The tectonic battle between the Indian subcontinent and the Eurasia Plate has been raging for tens of millions of years, lifting the Himalayas and spurring countless earthquakes such as the one that struck central China on Monday.
"India is basically ramming into the rest of Asia," said John Stix, an earthquake expert at McGill University in Montreal.
The clashing continental plates move an average of 2 inches a year, creating stress along an extensive series of faults throughout Asia.
Monday's magnitude 7.9 quake released massive amounts of energy along the Longmen Shan fault, which separates the Tibetan Plateau from the Sichuan Basin.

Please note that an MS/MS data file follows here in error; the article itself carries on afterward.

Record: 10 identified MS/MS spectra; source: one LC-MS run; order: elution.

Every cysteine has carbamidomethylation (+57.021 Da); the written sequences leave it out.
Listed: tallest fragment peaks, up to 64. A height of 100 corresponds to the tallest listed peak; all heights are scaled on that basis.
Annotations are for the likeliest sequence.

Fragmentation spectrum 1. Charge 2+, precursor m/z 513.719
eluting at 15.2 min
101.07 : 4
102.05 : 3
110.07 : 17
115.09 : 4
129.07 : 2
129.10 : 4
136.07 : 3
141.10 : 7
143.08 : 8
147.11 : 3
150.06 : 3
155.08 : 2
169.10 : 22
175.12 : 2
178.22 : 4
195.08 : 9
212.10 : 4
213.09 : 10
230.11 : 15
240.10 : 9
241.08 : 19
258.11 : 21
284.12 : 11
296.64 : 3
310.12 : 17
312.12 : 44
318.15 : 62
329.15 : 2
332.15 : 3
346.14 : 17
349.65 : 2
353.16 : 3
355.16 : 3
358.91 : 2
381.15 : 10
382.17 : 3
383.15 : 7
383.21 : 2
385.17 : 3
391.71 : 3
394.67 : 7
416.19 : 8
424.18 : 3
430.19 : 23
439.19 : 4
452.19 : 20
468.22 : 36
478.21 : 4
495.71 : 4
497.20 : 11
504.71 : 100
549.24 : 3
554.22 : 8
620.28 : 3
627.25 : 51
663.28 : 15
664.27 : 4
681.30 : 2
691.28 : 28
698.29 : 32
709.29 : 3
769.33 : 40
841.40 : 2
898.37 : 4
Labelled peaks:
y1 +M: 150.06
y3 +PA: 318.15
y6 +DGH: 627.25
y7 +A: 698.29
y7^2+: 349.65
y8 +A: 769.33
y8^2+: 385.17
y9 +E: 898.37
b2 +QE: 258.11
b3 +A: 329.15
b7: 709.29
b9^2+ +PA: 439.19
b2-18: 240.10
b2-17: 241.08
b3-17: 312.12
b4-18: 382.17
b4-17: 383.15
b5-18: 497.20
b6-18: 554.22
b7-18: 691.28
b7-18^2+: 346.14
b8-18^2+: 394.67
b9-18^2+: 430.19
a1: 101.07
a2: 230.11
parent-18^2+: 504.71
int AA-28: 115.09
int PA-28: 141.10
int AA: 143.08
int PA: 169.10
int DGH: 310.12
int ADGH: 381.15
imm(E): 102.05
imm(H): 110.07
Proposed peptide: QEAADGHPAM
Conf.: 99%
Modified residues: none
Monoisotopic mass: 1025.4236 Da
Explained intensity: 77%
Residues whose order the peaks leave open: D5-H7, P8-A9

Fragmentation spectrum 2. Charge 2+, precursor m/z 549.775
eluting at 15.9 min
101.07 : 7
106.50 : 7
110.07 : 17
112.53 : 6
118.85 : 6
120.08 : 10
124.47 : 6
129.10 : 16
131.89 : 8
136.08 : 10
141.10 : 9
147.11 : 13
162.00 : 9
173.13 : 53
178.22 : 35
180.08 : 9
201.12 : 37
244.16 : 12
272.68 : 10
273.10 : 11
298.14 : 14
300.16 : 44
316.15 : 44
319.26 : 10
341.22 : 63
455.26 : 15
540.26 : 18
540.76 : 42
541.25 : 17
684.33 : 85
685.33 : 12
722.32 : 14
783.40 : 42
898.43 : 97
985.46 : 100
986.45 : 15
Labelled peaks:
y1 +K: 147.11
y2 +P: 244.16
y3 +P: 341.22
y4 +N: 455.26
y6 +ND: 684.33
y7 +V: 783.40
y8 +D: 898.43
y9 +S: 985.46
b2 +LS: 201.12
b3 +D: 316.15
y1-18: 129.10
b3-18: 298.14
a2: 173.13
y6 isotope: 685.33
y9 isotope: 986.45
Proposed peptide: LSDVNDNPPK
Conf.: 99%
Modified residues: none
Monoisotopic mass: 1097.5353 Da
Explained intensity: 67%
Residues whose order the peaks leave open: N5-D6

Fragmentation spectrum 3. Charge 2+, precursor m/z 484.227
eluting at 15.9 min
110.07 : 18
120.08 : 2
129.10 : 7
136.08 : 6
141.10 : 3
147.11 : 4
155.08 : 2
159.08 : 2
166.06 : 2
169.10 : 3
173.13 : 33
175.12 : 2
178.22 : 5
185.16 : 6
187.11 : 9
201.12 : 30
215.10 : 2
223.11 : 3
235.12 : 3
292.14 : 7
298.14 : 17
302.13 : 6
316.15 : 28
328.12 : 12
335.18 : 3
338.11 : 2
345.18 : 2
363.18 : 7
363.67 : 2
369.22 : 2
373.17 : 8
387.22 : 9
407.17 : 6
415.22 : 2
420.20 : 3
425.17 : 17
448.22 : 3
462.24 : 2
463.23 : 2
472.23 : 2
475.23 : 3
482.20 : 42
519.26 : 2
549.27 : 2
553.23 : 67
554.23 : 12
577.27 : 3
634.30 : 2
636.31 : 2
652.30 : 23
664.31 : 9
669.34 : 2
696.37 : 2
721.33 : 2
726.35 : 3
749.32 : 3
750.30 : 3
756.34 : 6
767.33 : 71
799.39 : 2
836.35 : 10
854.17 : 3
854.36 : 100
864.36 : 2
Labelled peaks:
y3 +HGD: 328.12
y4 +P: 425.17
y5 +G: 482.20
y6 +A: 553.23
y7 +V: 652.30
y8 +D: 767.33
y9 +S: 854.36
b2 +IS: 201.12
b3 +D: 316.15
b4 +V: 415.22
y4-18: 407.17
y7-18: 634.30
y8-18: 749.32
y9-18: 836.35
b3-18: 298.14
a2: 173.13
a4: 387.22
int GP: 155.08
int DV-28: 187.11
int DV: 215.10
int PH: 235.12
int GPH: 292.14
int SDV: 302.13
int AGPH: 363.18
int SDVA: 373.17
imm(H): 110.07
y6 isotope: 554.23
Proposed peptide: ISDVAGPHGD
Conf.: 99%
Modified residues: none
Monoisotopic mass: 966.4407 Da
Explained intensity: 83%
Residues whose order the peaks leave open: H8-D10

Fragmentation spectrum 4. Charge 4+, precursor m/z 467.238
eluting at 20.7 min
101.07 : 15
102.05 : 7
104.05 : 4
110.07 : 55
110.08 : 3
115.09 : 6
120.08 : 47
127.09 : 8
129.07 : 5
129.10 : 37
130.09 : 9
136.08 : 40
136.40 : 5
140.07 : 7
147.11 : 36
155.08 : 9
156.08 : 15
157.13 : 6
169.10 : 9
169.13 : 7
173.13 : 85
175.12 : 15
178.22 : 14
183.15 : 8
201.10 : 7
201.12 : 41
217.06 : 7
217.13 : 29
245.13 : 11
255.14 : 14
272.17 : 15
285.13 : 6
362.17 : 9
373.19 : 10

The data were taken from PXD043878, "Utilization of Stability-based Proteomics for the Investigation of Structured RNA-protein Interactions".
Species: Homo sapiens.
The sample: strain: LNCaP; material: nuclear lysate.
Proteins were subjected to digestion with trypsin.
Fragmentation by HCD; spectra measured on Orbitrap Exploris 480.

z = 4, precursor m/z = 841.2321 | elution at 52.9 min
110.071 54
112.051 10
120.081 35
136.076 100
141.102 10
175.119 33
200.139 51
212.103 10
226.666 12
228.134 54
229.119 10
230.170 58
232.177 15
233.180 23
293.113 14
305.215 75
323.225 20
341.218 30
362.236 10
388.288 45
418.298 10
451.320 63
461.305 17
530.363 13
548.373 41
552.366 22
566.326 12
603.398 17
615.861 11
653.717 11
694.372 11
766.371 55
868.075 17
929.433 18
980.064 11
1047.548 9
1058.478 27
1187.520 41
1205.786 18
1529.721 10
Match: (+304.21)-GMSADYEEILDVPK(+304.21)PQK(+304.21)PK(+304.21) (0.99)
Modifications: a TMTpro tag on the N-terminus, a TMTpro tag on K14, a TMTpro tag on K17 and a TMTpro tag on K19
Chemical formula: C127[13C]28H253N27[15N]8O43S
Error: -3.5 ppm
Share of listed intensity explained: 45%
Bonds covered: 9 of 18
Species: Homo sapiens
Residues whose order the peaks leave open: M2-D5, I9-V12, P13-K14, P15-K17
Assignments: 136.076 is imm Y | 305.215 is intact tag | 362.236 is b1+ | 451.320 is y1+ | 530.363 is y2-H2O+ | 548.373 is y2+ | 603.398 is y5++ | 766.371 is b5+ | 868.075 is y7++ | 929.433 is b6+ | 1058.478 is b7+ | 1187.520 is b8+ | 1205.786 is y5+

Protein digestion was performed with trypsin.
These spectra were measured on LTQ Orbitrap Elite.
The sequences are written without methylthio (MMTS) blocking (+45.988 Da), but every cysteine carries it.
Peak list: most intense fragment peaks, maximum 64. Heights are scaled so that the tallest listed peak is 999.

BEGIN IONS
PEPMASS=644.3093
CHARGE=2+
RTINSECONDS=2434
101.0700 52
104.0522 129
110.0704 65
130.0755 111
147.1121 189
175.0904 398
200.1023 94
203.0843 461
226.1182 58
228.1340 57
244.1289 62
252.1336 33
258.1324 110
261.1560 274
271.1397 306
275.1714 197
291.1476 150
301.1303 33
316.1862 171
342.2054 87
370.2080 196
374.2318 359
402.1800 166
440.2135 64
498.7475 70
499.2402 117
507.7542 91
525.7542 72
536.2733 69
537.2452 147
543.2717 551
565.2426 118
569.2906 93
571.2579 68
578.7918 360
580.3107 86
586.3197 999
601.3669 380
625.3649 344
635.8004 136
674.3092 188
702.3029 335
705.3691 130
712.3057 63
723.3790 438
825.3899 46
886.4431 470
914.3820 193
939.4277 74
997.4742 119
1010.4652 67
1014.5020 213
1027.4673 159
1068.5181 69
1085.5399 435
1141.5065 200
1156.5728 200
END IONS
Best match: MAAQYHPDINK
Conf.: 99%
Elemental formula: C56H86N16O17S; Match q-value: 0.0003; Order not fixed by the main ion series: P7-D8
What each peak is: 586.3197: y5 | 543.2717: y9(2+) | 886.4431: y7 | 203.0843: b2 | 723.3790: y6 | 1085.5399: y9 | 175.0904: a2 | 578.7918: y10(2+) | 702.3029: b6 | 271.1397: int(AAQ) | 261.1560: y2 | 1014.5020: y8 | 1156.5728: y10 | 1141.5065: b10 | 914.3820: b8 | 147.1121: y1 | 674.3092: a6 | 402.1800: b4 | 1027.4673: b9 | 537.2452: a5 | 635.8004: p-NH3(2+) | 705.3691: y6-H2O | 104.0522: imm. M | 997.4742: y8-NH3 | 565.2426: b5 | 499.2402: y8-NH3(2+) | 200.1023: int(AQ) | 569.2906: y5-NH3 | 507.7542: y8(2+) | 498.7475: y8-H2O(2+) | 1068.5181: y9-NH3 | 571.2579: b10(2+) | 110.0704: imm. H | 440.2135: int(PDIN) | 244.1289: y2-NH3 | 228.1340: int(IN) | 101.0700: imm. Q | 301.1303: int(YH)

The plateau, pushed by the Indian subcontinent, is gradually moving north and east, rising up and over the hard crust of the Sichuan Basin.
The earthquake probably moved the plates several yards, estimated Kate Hutton, a Caltech seismologist.
"Unfortunately, it's more of the same -- big earthquake in an area of high population with maybe not so great buildings," Hutton said.
The area's last major earthquake was a magnitude 7.5 that killed 9,300 people in 1933. Stress had been rebuilding along the fault for at least 75 years, Hutton said.
Globally, earthquakes measuring 7.9 occur about once a year, most centered beneath the oceans.